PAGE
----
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    When Do You Start Paying Student Loans?

    By Kayla Korzekwinski

    Kayla Korzekwinski is a Scholarships360 content writer. She earned her BA from the University of North Carolina at Chapel Hill, where she studied Advertising/PR, Rhetorical Communication, and Anthropology. Kayla has worked on communications for non-profits and student organizations. She loves to write and come up with new ways to express ideas.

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    Updated: April 25th, 2024
    When Do You Start Paying Student Loans?

    When borrowers take out a student loan, repayment does not begin right away in most cases. If you’re still attending school or recently graduated, you may be wondering when you start paying student loans back. Payments on student loans can be delayed by a grace period or deferment for parent PLUS loans. Continue reading to learn more about when to start paying student loans!

    Don’t miss: Scholarships360’s free scholarship search tool

    Grace period

    Many student loans have a grace period. It begins when you graduate, drop below half-time enrollment, or leave school. The grace period is a time for the borrower to find employment and establish their finances before having to make monthly payments.

    The length and conditions of the grace period depends on the lender and the type of loan.

    See also: What is a student loan grace period?

    Federal student loans

    All Direct loans, subsidized or unsubsidized, have a grace period of 6 months. Direct unsubsidized loans accrue interest during the grace period. Subsidized Direct loans don’t accrue interest during the grace period. They begin accruing interest when repayment starts.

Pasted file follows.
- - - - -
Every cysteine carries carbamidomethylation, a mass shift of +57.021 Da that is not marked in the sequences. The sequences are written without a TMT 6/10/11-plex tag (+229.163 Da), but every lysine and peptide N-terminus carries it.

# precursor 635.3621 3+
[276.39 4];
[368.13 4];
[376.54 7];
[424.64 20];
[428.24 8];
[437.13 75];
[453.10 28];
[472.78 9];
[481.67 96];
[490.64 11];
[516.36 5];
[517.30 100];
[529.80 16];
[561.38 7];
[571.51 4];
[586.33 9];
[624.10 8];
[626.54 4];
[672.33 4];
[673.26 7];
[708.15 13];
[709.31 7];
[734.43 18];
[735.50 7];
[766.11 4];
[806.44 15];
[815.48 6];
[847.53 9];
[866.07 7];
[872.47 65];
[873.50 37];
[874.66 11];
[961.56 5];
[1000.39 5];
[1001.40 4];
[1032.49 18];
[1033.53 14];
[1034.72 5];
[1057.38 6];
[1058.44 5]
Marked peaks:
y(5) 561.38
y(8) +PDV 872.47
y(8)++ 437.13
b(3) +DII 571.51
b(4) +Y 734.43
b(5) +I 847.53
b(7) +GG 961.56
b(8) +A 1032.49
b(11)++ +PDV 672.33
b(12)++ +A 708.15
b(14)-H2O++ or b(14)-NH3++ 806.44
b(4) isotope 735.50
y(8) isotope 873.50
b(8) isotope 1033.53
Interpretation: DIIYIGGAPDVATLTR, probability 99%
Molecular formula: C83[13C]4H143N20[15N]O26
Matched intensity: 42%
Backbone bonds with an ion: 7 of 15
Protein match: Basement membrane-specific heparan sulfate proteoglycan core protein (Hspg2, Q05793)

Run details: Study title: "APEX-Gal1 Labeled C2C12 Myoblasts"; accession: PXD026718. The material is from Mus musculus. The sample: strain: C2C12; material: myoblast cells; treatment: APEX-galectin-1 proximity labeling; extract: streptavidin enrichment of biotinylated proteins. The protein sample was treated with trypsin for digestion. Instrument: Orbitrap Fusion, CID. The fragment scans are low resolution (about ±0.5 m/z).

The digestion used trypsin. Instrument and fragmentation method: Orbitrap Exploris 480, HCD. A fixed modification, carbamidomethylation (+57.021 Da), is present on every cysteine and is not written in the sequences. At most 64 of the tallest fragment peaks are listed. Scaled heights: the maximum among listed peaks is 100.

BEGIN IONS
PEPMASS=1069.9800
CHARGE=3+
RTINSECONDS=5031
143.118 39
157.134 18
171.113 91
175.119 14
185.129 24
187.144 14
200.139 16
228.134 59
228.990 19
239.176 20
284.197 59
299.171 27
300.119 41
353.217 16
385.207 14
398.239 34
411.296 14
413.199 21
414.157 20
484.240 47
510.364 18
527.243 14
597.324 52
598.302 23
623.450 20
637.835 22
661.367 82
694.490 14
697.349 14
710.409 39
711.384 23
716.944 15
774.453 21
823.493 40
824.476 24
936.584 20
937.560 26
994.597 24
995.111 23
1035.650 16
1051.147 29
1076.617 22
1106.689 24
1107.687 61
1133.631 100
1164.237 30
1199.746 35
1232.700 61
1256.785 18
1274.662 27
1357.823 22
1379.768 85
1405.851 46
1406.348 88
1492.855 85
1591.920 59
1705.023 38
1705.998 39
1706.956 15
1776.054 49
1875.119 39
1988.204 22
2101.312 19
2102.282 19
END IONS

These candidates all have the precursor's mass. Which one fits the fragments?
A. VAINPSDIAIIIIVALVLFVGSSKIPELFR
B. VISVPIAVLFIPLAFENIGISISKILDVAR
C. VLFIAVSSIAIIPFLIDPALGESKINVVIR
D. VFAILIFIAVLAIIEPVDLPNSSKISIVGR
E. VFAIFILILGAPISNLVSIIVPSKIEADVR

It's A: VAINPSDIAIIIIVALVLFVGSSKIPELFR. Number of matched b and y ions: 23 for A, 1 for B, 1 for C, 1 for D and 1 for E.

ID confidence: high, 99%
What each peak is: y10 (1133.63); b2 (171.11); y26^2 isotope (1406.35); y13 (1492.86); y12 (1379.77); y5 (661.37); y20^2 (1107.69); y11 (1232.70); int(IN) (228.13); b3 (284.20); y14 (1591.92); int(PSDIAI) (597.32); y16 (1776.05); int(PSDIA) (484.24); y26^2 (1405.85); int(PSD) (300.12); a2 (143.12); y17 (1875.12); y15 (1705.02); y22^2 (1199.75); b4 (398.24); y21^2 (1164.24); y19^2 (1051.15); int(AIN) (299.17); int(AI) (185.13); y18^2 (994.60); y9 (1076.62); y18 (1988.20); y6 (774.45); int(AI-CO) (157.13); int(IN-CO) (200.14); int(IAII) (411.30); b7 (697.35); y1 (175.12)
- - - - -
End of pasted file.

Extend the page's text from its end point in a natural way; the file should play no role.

Federal parent PLUS loans do not have a grace period. Payment on parent PLUS loans begins when the loan is disbursed. However, parent PLUS loan borrowers can request that monthly payments be deferred while the student for whom the loans were borrowed is still in school. A request form must be completed to receive this grace period.

    PLUS loans for graduate or professional students receive an automatic 6-month grace period when the student leaves school.

    Also see: Grants to help pay off student loans

    Private student loans

    Many private lenders, such as Sallie Mae, have a grace period. However, not all lenders have a grace period. And, if they do, the length can differ from lender to lender. Typically, the grace period for private loans is 6 months. Remember, private loans accrue interest during the grace period.

    Loan consolidation = End of grace period

    It’s also important to note that if you choose to consolidate or refinance your loans, you will forfeit the grace period because repayment begins when the loan is paid by the lender. However, you can instruct your servicer to not disburse the loan until closer to the end of your grace period.

    Be sure to read all the information about the grace period before you take out a student loan and before you consolidate loans.

    Also see: Consolidation vs refinancing

    How to prepare for student loan payments

    Even if you don’t have to pay immediately, the grace period is not a vacation from your student loans. Borrowers should use the time to prepare for payments. Confirm that your contact information is up-to-date with your loan servicer, research repayment plans, and create a budget. 

    Also see: 15 companies that help employees pay off student loans

    Do your research and pay attention to dates!

    Be sure you’re aware of when your grace period ends, and when you must begin making student loan payments. This will get you started off on the right foot and on track to be debt free!

    Also see: How to consolidate and refinance student loans

    How do I know when my first student loan payment is due?

    You will receive a payment amount at least 30 days before your first payment is due. You’ll get your first bill At least 21 days before your first payment is due, you should receive your first bill. Check out the U.S. Federal Student Aid website for all the details!

    Are loans removed from your credit report after 7 years?

    No. All of your student loans will remain on your credit reports until they are fully paid off.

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